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COVID-19 has exposed the weaknesses of Albania’s public information. The monopolisation of communication on coronavirus has raised concerns over the government’s accountability on pandemic management as well as media freedom

11/06/2020 -  Gentiola Madhi

The pandemic officially reached Albania on 9 March, immediately followed by a two-months long lockdown with fierce restrictive measures, declaration of state of emergency (in force until 23 June), and partial suspension of the Convention for the Protection of Human Rights. The government adopted a harsh rhetorical approach on the virus, with mentions of a ‘war-like’ situation, armoured vehicles circulating in the streets, and hefty fines, which led to a sense of fear among the population.

In early May, the lockdown eased down and life almost got back to normalcy. The infection rate has been less than 20 persons/day, while the number of performed tests remains relatively low.

In general, some confusion has been noticed among the population regarding the adopted measures, as well as distrust and negative perceptions on Albania’s capacity to properly tackle the situation, especially when considering the number of medical professionals that recently migrated to Germany. There is some fear that the infection rate may be still subject to change.

The Prime Minister’s attempt to weather the storm

A key aspect in the management of the pandemic lies in the effective communication of risks and consistent communication. Like other countries, Albania established a Technical Committee of Experts in charge of taking decisions to contain the epidemic. However, the Committee’s work was marked by limited public information on its competences and the extent to which its recommendations were converted into political decisions. Until early May, even the name of the Committee's chairperson was not disclosed.

The pandemic provided an opportunity for propaganda to Prime Minister Edi Rama, who took the lead on communication with a constant presence on social media and online broadcaster ERTV. It is reported that, only in the first month of lockdown, the Prime Minister published 407 Facebook posts (13/day) and 47 hours of videos , thus creating Albania’s first experience of governance via social media.

“Basically, the Prime Minister has monopolised not only the content (what we learn and think about the crisis), but also the framing (in what ways we think about the crisis) and the media (how we receive the information)”, explains Blerjana Bino, co-founder of Science and Innovation for Development (SCiDEV).

Most decisions were first published on the Prime Minister’s Facebook account and later on in the Official Gazzette, while the 'press conferences' were actually not open to journalists.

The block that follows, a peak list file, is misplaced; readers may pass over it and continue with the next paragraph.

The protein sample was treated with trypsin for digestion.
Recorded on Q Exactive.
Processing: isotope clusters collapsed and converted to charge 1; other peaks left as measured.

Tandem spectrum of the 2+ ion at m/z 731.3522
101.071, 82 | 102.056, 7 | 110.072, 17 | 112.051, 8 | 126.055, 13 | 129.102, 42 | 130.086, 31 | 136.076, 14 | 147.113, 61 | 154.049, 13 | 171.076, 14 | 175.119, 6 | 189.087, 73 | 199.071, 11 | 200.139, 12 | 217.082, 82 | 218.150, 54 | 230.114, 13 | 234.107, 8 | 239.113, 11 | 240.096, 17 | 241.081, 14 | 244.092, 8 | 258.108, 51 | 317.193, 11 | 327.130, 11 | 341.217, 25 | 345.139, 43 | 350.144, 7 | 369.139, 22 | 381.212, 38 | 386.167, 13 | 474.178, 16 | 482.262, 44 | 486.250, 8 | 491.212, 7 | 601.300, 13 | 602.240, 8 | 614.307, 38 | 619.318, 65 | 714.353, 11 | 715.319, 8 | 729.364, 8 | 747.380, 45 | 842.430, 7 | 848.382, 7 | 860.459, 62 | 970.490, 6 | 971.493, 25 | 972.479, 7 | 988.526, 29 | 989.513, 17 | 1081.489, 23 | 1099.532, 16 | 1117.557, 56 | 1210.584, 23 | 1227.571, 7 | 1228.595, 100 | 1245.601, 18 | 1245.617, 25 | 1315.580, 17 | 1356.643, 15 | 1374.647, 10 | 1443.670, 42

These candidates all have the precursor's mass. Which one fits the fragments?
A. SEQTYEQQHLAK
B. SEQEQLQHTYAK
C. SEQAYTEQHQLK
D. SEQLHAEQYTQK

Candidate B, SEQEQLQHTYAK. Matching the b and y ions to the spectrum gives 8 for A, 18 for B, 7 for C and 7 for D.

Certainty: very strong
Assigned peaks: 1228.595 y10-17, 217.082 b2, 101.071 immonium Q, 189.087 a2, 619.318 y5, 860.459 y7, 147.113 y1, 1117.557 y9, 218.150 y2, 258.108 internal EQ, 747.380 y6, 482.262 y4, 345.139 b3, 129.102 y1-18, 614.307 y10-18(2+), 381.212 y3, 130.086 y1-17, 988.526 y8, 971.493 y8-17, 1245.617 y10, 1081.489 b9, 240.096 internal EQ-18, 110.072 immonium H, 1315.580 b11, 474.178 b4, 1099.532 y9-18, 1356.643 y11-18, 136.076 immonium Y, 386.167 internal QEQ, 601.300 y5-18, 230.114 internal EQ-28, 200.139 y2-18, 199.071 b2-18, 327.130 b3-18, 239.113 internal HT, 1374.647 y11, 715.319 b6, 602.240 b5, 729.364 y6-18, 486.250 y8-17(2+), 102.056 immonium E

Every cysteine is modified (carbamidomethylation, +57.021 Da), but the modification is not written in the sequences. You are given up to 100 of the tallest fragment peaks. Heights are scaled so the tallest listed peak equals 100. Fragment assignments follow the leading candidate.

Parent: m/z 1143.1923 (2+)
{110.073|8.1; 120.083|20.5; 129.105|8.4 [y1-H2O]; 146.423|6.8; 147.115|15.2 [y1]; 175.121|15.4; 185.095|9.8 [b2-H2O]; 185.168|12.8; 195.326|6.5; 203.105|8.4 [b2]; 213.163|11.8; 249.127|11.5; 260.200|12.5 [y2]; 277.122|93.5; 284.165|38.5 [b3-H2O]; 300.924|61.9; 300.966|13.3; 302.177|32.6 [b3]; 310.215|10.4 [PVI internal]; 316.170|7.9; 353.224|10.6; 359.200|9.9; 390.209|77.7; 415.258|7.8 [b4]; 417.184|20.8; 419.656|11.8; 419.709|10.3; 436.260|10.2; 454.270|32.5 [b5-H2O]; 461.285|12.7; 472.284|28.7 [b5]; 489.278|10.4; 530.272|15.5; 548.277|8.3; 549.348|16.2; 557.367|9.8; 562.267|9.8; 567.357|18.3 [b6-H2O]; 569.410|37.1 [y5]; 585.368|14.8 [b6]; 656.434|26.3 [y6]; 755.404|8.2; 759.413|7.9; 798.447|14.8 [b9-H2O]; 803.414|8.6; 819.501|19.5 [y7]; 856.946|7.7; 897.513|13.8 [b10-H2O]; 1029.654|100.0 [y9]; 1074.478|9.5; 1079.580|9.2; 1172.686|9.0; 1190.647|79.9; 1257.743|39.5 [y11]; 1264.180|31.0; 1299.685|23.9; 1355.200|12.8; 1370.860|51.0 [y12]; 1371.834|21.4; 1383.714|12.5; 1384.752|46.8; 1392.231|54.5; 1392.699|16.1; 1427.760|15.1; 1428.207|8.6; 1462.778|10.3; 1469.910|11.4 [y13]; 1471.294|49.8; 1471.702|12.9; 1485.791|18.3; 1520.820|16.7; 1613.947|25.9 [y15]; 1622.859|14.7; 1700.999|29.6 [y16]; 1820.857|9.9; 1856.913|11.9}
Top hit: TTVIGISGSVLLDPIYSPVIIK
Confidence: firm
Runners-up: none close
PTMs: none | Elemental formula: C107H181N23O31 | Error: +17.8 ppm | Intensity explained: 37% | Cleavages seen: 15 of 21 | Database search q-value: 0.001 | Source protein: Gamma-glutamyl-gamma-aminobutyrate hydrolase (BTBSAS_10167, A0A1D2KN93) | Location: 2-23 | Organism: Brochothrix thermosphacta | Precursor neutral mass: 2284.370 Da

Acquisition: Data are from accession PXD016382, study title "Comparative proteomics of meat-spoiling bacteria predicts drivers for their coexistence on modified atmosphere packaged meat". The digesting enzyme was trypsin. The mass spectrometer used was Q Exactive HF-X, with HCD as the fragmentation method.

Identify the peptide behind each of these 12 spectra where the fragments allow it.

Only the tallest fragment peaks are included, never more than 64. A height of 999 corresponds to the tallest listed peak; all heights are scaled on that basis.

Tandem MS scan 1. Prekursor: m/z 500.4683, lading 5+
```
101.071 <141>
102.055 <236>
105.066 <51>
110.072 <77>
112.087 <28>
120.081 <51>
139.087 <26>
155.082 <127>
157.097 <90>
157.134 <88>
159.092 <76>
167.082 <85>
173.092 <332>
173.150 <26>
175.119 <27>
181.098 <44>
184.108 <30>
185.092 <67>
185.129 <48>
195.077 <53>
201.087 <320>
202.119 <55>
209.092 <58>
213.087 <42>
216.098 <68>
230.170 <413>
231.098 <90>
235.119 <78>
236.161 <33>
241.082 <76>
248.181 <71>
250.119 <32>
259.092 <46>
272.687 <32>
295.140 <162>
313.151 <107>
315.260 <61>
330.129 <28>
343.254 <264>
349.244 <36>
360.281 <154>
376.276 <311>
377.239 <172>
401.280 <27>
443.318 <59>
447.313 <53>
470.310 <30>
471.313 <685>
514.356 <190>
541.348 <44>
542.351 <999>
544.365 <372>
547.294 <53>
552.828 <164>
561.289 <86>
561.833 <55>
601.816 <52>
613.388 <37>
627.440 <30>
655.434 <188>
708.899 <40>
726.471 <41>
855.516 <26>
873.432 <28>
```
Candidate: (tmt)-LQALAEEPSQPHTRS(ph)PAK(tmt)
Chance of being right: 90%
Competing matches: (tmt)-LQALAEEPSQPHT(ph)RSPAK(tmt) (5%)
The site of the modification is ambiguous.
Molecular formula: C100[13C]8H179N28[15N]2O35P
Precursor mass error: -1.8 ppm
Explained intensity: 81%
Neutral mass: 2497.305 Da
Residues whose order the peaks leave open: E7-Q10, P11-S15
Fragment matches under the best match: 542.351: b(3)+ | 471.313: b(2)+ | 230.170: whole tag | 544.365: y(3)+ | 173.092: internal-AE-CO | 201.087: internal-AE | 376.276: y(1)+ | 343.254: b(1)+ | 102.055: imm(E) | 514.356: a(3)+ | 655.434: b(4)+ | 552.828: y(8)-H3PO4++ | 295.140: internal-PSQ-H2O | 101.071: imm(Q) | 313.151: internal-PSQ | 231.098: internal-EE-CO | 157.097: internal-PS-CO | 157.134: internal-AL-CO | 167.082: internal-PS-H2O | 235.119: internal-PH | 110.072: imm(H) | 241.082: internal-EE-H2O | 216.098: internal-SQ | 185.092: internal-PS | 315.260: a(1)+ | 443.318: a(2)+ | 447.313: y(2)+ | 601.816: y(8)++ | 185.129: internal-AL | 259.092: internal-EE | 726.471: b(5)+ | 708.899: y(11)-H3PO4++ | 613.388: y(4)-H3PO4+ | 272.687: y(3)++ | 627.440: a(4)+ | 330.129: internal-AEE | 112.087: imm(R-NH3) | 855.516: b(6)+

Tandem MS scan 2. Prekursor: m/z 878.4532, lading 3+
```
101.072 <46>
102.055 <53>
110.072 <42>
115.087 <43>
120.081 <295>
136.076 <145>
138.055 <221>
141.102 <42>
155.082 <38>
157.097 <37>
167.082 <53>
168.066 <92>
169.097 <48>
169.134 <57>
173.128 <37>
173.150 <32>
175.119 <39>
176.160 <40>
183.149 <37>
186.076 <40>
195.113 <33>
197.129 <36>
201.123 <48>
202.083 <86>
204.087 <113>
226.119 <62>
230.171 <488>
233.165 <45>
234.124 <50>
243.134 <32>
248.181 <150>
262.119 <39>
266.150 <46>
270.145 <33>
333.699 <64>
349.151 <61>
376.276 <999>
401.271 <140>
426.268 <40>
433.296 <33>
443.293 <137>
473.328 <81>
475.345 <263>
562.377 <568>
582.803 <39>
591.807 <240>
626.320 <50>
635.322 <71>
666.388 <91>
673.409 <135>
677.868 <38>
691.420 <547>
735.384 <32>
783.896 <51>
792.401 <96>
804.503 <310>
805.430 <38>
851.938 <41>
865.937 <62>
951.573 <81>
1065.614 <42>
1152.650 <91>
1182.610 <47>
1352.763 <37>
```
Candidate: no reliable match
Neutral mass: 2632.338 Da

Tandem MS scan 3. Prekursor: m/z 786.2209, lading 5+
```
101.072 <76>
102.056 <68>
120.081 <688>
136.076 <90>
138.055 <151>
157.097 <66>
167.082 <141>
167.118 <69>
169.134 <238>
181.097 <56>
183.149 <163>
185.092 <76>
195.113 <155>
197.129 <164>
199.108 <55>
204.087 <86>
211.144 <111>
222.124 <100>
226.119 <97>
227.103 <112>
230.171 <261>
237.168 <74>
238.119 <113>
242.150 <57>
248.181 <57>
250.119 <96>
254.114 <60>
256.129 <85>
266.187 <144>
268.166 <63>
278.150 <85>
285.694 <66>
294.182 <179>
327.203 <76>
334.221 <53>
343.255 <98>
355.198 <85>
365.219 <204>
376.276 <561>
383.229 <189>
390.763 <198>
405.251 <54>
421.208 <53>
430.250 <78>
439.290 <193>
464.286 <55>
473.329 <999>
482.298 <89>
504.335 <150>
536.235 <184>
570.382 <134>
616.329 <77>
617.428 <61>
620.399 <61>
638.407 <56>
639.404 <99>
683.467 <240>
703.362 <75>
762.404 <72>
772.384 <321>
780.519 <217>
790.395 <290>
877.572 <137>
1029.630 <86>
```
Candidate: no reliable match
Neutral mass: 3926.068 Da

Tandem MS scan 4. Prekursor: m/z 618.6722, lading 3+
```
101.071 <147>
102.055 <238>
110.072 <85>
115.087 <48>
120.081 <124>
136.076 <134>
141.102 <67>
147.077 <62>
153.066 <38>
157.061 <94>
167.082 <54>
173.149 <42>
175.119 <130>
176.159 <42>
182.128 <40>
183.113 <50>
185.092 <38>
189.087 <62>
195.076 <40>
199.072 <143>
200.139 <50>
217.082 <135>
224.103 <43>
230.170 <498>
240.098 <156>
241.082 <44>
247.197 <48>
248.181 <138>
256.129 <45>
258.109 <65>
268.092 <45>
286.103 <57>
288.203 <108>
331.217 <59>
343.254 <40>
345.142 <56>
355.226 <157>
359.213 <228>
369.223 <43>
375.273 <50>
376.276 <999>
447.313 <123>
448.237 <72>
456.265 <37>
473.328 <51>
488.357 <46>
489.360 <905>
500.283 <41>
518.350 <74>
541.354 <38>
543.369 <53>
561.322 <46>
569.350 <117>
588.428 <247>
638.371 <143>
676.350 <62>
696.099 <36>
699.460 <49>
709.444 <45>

Such centralisation of information was motivated with the need to fight fake news and ‘infodemia’ on coronavirus. Nevertheless, “the government's state-of-war narrative threatens human rights and liberties as well as media freedom in an unproportionate manner vis-à-vis the situation”, argues Bino.

Targeting the media

'Quarantining' public information has led to a general lack of transparency and accountability over the government’s management of the pandemic, confirming once more the disregard towards the media. The national media had limited opportunities to provide additional information to the public and contrast the information offered by the government.

Hostility towards the media became obvious in late March, when the Prime Minister sent a message to the citizens’ mobile phones, advising them to stay safe and “protect [themselves] from the media”. This is not the first time that the government has shown such a drastic stance against media freedom, as early this year it adopted the controversial ‘anti-defamation’ package, currently under review by the Venice Commission.

“We live in times of a dangerous communication crisis. In my opinion, the Albanian government is one of those regimes that are using coronavirus for small and short-term interests”, states Lorin Kadiu, Executive Director of Citizens Channel, a watchdog media organisation. “We have raised concerns on the monopolisation of official information and willingness to close the windows offering critical opinions”, he adds.

During the pandemic, a precedent was set by the National Health Inspectorate, which fined private TV Ora News for alleged violation of social distancing rules during two primetime programmes. In addition, the Inspectorate recommended the suspension of transmissions. The decision was declared by media organisations disproportionate and politically motivated. The public pressure led to Inspectorate’s withdrawal of all measures a week later.

Despite the restrictions, media outlets have strived to provide a venue for alternative assessments from health experts, especially by engaging the diaspora’s medical expertise. “High-level experts have been present on the media, responding to citizens’ concerns, but have repeatedly been silent on important issues related to transparency and the need for citizens to know”, states Kadiu. However, “compared to the primetime space dedicated to the usual analysts and opinion-makers, I would say that experts’ analyses remain to a certain extent marginalised in the public sphere”, concludes Bino.


This publication was produced within the Media Freedom Rapid Response (MFRR), co-funded by the European Commission. The contents of this publication are the sole responsibility of Osservatorio Balcani Caucaso Transeuropa and its partners and can in no way be taken to reflect the views of the European Union.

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